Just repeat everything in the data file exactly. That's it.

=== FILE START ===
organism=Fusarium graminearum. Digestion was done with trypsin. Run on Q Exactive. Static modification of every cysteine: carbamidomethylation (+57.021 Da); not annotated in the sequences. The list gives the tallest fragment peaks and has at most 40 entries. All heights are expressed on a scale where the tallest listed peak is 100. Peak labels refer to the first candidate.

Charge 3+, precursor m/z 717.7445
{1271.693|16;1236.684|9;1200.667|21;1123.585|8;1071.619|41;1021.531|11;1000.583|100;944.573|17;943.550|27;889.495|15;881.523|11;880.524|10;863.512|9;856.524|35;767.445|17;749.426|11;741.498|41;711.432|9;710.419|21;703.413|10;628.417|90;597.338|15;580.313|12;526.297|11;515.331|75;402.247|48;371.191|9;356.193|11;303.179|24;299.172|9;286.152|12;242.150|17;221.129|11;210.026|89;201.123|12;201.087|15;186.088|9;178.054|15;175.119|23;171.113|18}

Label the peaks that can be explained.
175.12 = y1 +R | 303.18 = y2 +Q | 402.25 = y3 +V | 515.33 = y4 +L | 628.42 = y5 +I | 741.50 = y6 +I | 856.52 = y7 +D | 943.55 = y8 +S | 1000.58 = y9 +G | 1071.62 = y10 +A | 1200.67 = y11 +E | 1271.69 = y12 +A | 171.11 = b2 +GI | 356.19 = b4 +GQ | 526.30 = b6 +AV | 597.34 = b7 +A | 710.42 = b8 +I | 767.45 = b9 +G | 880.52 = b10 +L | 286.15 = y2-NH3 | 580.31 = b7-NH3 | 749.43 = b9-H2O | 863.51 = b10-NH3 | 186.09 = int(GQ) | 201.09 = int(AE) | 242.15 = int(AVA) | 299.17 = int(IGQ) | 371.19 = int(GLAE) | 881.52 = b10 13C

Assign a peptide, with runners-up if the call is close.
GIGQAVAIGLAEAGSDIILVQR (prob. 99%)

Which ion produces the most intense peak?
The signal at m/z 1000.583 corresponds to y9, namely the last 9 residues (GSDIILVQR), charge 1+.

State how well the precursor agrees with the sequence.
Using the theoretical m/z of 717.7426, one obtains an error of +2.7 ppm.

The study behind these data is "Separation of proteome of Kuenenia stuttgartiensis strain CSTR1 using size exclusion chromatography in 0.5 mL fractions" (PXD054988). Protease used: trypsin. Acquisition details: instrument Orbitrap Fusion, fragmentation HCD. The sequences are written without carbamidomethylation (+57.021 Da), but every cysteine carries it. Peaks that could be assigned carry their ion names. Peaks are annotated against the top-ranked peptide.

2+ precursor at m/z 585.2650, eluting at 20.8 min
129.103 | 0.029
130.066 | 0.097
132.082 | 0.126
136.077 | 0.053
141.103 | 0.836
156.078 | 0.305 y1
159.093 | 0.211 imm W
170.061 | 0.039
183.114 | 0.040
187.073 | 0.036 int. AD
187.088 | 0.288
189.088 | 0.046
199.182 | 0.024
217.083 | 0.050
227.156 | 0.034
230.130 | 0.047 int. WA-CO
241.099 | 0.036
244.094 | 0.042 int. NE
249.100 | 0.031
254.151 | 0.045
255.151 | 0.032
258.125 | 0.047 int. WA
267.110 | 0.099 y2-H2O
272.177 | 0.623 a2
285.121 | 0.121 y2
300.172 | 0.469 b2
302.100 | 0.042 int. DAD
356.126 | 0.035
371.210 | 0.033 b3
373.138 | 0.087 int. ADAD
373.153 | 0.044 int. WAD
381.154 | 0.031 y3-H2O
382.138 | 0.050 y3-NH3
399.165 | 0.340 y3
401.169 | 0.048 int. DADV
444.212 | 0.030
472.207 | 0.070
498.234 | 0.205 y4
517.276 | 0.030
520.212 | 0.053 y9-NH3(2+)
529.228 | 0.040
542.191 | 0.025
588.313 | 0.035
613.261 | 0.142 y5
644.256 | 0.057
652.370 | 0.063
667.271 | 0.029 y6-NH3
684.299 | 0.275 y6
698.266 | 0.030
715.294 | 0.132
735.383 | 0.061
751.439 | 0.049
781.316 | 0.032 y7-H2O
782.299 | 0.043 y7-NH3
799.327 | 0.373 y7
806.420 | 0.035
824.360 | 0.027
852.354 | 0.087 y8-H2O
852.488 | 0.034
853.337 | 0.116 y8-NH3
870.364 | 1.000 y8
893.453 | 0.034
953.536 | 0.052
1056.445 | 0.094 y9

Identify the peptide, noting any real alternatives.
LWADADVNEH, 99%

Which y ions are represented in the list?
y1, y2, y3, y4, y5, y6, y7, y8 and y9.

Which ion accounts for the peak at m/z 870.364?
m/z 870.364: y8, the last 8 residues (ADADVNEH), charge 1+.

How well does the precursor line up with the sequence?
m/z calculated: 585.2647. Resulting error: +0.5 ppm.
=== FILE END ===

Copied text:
organism=Fusarium graminearum. Digestion was done with trypsin. Run on Q Exactive. Static modification of every cysteine: carbamidomethylation (+57.021 Da); not annotated in the sequences. The list gives the tallest fragment peaks and has at most 40 entries. All heights are expressed on a scale where the tallest listed peak is 100. Peak labels refer to the first candidate.

Charge 3+, precursor m/z 717.7445
{1271.693|16;1236.684|9;1200.667|21;1123.585|8;1071.619|41;1021.531|11;1000.583|100;944.573|17;943.550|27;889.495|15;881.523|11;880.524|10;863.512|9;856.524|35;767.445|17;749.426|11;741.498|41;711.432|9;710.419|21;703.413|10;628.417|90;597.338|15;580.313|12;526.297|11;515.331|75;402.247|48;371.191|9;356.193|11;303.179|24;299.172|9;286.152|12;242.150|17;221.129|11;210.026|89;201.123|12;201.087|15;186.088|9;178.054|15;175.119|23;171.113|18}

Label the peaks that can be explained.
175.12 = y1 +R | 303.18 = y2 +Q | 402.25 = y3 +V | 515.33 = y4 +L | 628.42 = y5 +I | 741.50 = y6 +I | 856.52 = y7 +D | 943.55 = y8 +S | 1000.58 = y9 +G | 1071.62 = y10 +A | 1200.67 = y11 +E | 1271.69 = y12 +A | 171.11 = b2 +GI | 356.19 = b4 +GQ | 526.30 = b6 +AV | 597.34 = b7 +A | 710.42 = b8 +I | 767.45 = b9 +G | 880.52 = b10 +L | 286.15 = y2-NH3 | 580.31 = b7-NH3 | 749.43 = b9-H2O | 863.51 = b10-NH3 | 186.09 = int(GQ) | 201.09 = int(AE) | 242.15 = int(AVA) | 299.17 = int(IGQ) | 371.19 = int(GLAE) | 881.52 = b10 13C

Assign a peptide, with runners-up if the call is close.
GIGQAVAIGLAEAGSDIILVQR (prob. 99%)

Which ion produces the most intense peak?
The signal at m/z 1000.583 corresponds to y9, namely the last 9 residues (GSDIILVQR), charge 1+.

State how well the precursor agrees with the sequence.
Using the theoretical m/z of 717.7426, one obtains an error of +2.7 ppm.

The study behind these data is "Separation of proteome of Kuenenia stuttgartiensis strain CSTR1 using size exclusion chromatography in 0.5 mL fractions" (PXD054988). Protease used: trypsin. Acquisition details: instrument Orbitrap Fusion, fragmentation HCD. The sequences are written without carbamidomethylation (+57.021 Da), but every cysteine carries it. Peaks that could be assigned carry their ion names. Peaks are annotated against the top-ranked peptide.

2+ precursor at m/z 585.2650, eluting at 20.8 min
129.103 | 0.029
130.066 | 0.097
132.082 | 0.126
136.077 | 0.053
141.103 | 0.836
156.078 | 0.305 y1
159.093 | 0.211 imm W
170.061 | 0.039
183.114 | 0.040
187.073 | 0.036 int. AD
187.088 | 0.288
189.088 | 0.046
199.182 | 0.024
217.083 | 0.050
227.156 | 0.034
230.130 | 0.047 int. WA-CO
241.099 | 0.036
244.094 | 0.042 int. NE
249.100 | 0.031
254.151 | 0.045
255.151 | 0.032
258.125 | 0.047 int. WA
267.110 | 0.099 y2-H2O
272.177 | 0.623 a2
285.121 | 0.121 y2
300.172 | 0.469 b2
302.100 | 0.042 int. DAD
356.126 | 0.035
371.210 | 0.033 b3
373.138 | 0.087 int. ADAD
373.153 | 0.044 int. WAD
381.154 | 0.031 y3-H2O
382.138 | 0.050 y3-NH3
399.165 | 0.340 y3
401.169 | 0.048 int. DADV
444.212 | 0.030
472.207 | 0.070
498.234 | 0.205 y4
517.276 | 0.030
520.212 | 0.053 y9-NH3(2+)
529.228 | 0.040
542.191 | 0.025
588.313 | 0.035
613.261 | 0.142 y5
644.256 | 0.057
652.370 | 0.063
667.271 | 0.029 y6-NH3
684.299 | 0.275 y6
698.266 | 0.030
715.294 | 0.132
735.383 | 0.061
751.439 | 0.049
781.316 | 0.032 y7-H2O
782.299 | 0.043 y7-NH3
799.327 | 0.373 y7
806.420 | 0.035
824.360 | 0.027
852.354 | 0.087 y8-H2O
852.488 | 0.034
853.337 | 0.116 y8-NH3
870.364 | 1.000 y8
893.453 | 0.034
953.536 | 0.052
1056.445 | 0.094 y9

Identify the peptide, noting any real alternatives.
LWADADVNEH, 99%

Which y ions are represented in the list?
y1, y2, y3, y4, y5, y6, y7, y8 and y9.

Which ion accounts for the peak at m/z 870.364?
m/z 870.364: y8, the last 8 residues (ADADVNEH), charge 1+.

How well does the precursor line up with the sequence?
m/z calculated: 585.2647. Resulting error: +0.5 ppm.